The last of my January reviews of the main projects that I am working on is about Learning Resource Metadata, which is the theme that I have been working on for the longest. One of my first jobs in learning technology was maintaining and publishing a catalogue of computer-based resources that were useful for teaching Physics at university. That was back in 1994, and some of my work was still around when the Internet Archive started indexing. Since then I have been through several more online learning resource guides, and got involved in standards for learning resource metadata through the CETIS Metadata Special Interest Group, IEEE LOM / IMS Learning Resource Metadata, DCMI Education Community, and LRMI. LRMI is still going and that is what this blog post is about.
One of the most exciting recent developments has been that through the IEEE P2881 Learning Metadata Working Group LRMI—and more importantly the approach it embodies, as described below—is being incorporated in formal standards.
About the work
LRMI exists as an RDF vocabulary of terms (properties, classes and concept schemes) that can be used with terms from other vocabularies to describe learning resources. The LRMI vocabulary is declared as equivalent properties and classes in Dublin Core namespace and in Schema.org (mostly under Learning Resource). There are classes, properties and, in the Dublin Core namespace, concept schemes providing broad, top-level controlled vocabularies / value enumerations for some of the properties.
While we have done some technical work over the last year or so (notably creating a concept scheme for Learning Resource Type, and adding German translations to the published concept schemes) the main thrust of the current work is focused on promotion and dissemination. A major part of our effort currently underway is setting up to gather information about who is using LRMI, how they are using it, so that we can create documentation based on current real life examples.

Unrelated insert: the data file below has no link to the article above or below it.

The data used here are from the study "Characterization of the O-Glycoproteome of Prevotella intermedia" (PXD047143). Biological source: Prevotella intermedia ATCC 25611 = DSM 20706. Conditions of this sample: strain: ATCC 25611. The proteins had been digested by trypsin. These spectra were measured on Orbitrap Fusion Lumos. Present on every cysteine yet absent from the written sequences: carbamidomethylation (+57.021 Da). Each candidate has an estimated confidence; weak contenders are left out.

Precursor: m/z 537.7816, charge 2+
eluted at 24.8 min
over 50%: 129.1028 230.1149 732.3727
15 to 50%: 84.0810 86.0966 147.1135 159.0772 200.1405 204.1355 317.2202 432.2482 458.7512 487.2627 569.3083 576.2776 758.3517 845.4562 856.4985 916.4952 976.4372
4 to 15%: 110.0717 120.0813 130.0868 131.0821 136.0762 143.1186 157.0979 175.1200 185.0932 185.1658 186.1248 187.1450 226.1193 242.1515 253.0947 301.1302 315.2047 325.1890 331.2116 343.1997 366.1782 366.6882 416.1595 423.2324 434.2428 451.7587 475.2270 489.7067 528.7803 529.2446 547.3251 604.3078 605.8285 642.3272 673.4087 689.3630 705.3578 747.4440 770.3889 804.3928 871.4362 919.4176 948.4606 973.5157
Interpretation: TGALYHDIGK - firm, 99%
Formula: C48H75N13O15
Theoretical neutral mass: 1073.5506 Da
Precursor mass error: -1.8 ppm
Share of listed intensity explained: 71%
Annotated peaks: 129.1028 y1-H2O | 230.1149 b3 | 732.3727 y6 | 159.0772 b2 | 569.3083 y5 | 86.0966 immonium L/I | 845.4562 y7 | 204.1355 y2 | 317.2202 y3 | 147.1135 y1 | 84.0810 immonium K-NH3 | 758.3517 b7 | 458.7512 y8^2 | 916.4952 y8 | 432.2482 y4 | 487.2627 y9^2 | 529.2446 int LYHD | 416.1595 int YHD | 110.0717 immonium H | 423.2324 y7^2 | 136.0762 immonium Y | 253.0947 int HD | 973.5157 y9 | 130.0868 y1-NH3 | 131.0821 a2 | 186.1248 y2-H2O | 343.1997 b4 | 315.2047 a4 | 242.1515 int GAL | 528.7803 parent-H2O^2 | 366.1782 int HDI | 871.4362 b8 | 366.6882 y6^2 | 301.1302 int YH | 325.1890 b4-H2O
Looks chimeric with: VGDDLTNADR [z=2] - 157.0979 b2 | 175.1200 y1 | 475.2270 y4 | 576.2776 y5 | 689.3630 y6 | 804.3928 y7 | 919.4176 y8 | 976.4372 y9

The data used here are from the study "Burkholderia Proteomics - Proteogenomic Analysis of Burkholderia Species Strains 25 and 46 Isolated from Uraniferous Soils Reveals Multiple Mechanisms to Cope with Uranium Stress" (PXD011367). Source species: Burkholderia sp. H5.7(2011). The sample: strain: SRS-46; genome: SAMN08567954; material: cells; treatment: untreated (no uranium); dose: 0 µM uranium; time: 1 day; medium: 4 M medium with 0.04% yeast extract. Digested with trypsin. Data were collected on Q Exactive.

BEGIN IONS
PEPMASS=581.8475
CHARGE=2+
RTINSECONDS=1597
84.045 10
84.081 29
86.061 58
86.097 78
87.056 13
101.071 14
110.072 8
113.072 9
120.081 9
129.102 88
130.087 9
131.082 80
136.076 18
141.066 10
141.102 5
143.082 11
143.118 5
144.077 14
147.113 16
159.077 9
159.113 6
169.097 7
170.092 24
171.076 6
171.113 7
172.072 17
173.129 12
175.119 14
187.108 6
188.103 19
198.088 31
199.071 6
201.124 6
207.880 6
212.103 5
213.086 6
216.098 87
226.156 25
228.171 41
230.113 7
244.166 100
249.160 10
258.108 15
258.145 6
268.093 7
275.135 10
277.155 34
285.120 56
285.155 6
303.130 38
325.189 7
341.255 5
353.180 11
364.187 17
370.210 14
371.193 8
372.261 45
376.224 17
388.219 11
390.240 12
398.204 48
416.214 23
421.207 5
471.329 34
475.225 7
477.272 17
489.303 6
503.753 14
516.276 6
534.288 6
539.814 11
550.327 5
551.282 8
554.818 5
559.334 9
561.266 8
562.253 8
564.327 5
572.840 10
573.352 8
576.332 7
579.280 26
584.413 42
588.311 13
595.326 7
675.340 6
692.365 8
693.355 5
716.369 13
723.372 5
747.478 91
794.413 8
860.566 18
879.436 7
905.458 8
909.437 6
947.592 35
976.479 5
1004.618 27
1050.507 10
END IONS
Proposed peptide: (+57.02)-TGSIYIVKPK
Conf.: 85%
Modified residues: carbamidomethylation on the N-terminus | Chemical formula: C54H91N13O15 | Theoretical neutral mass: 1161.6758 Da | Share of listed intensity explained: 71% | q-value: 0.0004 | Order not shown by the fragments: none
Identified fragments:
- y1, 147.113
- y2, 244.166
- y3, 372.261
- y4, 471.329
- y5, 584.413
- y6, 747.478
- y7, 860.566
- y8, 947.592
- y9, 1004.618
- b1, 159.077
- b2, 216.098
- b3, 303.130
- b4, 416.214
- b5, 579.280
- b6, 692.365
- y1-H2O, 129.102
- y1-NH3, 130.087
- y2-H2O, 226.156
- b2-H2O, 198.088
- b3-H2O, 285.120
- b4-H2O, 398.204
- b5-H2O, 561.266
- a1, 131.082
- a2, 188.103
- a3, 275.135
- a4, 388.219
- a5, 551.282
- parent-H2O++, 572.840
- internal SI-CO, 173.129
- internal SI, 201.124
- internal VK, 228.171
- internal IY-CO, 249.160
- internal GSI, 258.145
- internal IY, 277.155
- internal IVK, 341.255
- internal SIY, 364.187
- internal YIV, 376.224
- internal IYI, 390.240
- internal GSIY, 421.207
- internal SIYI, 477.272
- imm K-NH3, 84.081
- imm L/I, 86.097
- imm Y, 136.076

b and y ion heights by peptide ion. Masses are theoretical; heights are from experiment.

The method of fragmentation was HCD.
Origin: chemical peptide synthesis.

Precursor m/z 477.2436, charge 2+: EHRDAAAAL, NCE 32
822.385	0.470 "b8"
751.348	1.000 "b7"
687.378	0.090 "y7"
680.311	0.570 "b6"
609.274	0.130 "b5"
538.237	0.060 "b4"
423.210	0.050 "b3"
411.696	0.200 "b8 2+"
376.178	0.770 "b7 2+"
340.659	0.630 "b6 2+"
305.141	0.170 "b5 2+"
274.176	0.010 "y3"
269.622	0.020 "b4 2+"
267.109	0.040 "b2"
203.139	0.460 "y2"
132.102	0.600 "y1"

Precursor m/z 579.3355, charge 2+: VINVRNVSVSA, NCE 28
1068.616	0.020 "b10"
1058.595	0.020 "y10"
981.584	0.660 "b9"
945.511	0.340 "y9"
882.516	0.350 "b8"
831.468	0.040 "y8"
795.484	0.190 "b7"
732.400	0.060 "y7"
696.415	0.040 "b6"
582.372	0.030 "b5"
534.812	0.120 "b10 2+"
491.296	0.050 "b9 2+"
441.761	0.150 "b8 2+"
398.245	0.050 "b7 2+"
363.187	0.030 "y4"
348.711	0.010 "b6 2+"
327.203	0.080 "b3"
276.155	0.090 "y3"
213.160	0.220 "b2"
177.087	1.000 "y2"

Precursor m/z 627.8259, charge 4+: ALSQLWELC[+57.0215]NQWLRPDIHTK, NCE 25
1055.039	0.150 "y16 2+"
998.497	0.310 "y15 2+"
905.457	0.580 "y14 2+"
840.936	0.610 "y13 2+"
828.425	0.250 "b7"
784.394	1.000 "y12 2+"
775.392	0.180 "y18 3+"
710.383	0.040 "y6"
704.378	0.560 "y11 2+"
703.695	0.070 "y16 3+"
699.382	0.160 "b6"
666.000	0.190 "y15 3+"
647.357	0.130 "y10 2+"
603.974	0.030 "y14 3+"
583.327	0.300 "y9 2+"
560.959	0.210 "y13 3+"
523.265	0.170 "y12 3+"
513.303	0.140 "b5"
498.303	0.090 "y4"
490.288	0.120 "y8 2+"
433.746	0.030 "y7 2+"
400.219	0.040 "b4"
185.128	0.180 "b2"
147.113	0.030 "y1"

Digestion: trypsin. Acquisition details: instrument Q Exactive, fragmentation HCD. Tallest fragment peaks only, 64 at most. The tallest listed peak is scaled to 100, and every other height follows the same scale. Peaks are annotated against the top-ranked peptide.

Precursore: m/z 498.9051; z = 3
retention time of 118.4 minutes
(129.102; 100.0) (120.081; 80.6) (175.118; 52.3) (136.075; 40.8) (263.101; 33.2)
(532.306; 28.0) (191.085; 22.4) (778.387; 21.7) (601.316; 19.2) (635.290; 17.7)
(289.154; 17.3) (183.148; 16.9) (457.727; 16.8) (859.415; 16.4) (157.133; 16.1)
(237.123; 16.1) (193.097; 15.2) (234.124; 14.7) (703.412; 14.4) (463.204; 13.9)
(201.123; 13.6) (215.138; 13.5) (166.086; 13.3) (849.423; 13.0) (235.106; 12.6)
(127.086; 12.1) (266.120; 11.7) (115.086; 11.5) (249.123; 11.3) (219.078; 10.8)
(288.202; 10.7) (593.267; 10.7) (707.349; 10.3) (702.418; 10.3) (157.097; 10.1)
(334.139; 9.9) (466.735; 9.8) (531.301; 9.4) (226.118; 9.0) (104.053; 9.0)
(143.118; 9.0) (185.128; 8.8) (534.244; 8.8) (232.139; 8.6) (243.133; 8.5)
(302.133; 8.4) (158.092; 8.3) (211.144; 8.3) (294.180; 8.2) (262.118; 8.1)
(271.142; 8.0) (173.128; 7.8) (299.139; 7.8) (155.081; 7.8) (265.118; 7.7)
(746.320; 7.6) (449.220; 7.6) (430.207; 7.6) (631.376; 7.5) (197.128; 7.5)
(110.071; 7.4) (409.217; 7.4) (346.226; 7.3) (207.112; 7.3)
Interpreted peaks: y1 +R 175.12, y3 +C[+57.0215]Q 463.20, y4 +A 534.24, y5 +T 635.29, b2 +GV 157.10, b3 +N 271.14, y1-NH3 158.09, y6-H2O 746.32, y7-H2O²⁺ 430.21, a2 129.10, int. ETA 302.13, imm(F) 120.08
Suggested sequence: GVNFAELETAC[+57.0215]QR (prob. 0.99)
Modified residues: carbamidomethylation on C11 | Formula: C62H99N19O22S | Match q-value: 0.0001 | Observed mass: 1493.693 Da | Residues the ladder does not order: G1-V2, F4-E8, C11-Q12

Application Profiles are key to understanding how the LRMI vocabulary may be used. Application Profiles allow the “mixing and matching” of terms from different base vocabularies, and the overlay of additional rules or other information for how the terms are to be used in a specific application—see my previous posts on DCMI Tabular Application Profiles for more about how we do that. The LRMI terms focus on the educational aspects of any form of learning resource (text book, instructional video, web-based or face to face course, V/AR, podcast…), and are designed to supplement other vocabularies designed to describe any general resource of a similar form. So the idea is that you would select the terms from whatever vocabularies best describe the form that your learning resource takes, be it book, video, web site, event etc., and then use the LRMI properties to describe the educational characteristics.
This approach is at the root of that taken by the IEEE P2881 Working Group (described here). That work is not aiming to replace IEEE 1484.12.1 Standard for Learning Object Metadata (LOM), but to provide an RDF-based alternative for uses where the flexibility of RDF is beneficial. The current draft in progress is an application profile based mostly on LRMI terms (from the DCMI namespace) and Dublin Core Terms.
About my role
About twelve years ago I was mostly done with metadata. I was more interested in Open Education Resources (OERs) and how discoverability was supported by having the full text on open view. But then, along came schema.org. Andy Powell asked what would it be necessary to add to the metadata understood by Google in order to adequately describe an OER. That approach was very much in line with the DCMI Education an UKOER metadata line of thinking, so I wrote a blog post in reply. Then, when the LRMI project got funding and was asking for input, I used that blog post to lever my way into the advisory group. And my involvement kind of grew from there. I now chair the Dublin Core LRMI Working Group, which is tasked with maintaining and advocating for the use of the LRMI vocabulary, and I represent the work in other fora, such as IEEE P2881.